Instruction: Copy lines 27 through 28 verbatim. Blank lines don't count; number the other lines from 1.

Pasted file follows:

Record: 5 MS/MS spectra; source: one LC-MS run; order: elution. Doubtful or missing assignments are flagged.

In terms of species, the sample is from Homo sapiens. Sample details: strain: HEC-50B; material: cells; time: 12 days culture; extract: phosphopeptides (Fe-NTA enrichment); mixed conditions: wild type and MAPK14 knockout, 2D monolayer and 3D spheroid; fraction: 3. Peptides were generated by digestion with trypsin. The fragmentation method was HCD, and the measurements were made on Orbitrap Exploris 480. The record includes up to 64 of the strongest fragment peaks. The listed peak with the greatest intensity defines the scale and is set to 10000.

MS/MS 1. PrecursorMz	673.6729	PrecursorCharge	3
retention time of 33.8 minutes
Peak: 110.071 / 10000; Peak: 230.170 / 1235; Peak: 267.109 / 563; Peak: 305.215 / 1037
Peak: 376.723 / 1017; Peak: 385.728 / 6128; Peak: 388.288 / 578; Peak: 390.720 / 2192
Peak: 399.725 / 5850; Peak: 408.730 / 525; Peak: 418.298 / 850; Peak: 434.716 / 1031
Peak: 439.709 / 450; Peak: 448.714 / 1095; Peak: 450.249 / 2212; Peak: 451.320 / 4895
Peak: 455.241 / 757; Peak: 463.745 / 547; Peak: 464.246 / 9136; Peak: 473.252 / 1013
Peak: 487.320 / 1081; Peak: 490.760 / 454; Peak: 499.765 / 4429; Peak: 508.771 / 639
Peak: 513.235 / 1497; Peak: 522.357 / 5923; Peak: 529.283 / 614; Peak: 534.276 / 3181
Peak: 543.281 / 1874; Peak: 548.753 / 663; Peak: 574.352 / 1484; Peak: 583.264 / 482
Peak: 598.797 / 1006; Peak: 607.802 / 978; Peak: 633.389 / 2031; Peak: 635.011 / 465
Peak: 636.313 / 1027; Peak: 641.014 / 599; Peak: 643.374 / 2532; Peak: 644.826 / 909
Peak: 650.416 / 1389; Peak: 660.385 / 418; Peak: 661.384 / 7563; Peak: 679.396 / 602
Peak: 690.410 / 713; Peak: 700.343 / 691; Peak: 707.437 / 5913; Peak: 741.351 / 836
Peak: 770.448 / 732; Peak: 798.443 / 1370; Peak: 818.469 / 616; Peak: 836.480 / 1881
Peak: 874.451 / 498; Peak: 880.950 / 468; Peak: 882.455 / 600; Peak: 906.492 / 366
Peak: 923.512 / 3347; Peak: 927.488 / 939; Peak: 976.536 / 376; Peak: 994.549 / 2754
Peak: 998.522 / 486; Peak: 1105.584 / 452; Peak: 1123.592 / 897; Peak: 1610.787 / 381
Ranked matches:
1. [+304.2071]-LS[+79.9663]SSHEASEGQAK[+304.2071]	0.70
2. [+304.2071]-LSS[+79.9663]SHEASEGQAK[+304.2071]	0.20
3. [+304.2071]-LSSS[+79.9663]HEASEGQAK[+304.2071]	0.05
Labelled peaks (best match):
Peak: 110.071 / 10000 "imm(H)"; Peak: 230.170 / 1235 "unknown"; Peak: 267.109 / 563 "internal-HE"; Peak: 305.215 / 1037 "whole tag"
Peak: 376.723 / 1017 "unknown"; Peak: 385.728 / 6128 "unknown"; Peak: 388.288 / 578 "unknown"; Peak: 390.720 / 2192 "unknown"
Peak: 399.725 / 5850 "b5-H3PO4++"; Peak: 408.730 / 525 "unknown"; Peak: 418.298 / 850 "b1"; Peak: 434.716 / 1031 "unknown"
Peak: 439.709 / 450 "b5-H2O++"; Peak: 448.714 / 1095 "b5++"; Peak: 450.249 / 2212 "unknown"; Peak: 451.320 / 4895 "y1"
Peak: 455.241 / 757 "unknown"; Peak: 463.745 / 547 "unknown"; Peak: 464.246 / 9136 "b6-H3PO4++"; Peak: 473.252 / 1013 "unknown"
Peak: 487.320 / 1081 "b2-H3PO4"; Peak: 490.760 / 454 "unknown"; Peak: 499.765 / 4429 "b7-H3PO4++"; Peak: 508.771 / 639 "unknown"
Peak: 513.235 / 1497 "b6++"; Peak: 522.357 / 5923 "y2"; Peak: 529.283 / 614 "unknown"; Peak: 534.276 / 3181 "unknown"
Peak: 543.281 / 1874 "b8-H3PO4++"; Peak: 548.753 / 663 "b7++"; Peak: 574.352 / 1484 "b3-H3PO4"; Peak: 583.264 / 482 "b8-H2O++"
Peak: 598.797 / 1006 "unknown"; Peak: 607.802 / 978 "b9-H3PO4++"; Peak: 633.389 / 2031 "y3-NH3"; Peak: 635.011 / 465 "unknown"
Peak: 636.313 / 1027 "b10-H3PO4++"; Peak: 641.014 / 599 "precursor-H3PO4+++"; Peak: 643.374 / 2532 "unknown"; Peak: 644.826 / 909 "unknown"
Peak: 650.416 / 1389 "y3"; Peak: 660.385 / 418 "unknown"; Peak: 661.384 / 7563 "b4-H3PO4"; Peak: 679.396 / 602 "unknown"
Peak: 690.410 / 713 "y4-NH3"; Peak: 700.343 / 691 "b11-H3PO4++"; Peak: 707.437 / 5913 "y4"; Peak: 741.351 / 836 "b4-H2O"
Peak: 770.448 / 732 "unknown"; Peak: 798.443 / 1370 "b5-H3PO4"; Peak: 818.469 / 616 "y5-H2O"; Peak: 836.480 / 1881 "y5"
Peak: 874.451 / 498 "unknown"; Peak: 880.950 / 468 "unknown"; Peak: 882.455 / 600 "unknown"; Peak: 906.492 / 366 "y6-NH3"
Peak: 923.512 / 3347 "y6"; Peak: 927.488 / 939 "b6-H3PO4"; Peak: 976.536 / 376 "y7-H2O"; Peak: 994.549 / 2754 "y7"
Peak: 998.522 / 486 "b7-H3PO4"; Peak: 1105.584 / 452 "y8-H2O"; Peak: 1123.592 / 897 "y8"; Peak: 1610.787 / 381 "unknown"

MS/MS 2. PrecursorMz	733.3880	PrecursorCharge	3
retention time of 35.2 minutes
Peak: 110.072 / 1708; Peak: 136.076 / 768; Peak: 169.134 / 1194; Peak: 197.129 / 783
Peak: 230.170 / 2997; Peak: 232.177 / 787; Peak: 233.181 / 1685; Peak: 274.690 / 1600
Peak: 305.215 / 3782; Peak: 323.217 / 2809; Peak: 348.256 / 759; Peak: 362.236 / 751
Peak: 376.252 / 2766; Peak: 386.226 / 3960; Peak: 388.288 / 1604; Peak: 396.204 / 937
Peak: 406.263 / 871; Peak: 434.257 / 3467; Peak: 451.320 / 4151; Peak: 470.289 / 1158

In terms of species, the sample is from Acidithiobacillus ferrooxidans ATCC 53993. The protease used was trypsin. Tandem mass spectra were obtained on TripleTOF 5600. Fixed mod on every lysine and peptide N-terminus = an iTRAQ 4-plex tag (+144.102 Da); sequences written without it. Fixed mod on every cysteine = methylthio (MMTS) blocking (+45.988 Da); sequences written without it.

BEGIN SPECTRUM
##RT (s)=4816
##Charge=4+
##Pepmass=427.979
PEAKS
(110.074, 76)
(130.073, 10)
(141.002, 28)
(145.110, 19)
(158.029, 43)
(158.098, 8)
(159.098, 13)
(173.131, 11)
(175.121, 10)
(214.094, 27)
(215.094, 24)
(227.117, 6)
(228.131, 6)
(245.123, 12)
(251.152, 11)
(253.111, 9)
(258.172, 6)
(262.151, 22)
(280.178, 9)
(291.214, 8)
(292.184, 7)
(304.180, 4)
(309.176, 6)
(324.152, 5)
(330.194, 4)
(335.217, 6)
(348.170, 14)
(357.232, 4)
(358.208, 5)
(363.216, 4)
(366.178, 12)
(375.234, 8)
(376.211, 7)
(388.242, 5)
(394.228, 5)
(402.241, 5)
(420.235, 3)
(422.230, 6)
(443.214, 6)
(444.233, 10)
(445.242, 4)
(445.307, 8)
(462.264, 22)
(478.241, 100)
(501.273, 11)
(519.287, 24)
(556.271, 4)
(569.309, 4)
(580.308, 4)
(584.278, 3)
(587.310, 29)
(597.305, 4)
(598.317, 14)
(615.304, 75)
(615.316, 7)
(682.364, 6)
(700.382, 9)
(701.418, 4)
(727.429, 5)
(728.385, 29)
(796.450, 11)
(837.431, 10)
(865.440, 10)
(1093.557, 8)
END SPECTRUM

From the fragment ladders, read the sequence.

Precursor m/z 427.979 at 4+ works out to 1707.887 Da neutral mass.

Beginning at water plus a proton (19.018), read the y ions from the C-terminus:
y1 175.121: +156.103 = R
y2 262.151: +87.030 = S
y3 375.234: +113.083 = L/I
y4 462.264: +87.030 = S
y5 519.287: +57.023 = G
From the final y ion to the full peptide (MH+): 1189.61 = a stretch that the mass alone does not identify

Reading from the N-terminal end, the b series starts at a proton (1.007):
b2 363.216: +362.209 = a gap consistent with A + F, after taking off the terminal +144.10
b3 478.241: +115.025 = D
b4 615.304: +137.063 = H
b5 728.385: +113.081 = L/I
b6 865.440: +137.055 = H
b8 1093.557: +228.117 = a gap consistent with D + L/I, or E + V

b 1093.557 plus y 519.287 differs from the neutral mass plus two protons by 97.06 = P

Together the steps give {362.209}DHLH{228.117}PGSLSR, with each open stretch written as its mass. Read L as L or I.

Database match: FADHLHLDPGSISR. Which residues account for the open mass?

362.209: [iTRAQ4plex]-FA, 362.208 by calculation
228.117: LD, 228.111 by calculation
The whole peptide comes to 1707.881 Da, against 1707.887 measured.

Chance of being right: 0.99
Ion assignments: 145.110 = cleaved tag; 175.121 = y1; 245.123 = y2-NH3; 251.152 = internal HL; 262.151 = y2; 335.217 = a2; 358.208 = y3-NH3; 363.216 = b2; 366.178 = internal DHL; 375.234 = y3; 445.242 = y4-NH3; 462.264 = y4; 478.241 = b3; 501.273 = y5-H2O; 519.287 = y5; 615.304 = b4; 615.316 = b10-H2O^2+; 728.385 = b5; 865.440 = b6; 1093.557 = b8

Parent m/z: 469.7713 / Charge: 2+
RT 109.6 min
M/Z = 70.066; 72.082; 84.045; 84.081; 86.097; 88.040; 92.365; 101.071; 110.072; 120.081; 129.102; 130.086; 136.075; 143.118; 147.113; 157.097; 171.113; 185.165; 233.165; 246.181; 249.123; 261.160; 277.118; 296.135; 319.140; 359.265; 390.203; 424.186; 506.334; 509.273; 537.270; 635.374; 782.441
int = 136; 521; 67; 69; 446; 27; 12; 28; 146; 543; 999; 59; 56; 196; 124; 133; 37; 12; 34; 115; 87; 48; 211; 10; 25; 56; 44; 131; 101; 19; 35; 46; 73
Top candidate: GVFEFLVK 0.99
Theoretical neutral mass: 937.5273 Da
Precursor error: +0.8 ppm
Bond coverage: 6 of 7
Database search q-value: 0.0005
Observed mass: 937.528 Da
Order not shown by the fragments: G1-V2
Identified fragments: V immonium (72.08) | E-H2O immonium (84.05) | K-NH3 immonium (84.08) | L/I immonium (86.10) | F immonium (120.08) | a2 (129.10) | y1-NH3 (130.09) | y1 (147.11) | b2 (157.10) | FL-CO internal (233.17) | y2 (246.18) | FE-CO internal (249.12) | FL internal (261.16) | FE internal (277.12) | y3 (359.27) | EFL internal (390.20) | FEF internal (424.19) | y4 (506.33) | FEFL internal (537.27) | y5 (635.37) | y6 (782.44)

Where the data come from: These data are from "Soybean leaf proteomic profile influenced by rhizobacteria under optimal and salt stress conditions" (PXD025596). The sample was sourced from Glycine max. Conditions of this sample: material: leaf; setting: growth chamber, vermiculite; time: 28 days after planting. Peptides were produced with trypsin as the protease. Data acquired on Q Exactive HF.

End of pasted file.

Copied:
Peak: 376.723 / 1017 "unknown"; Peak: 385.728 / 6128 "unknown"; Peak: 388.288 / 578 "unknown"; Peak: 390.720 / 2192 "unknown"
Peak: 399.725 / 5850 "b5-H3PO4++"; Peak: 408.730 / 525 "unknown"; Peak: 418.298 / 850 "b1"; Peak: 434.716 / 1031 "unknown"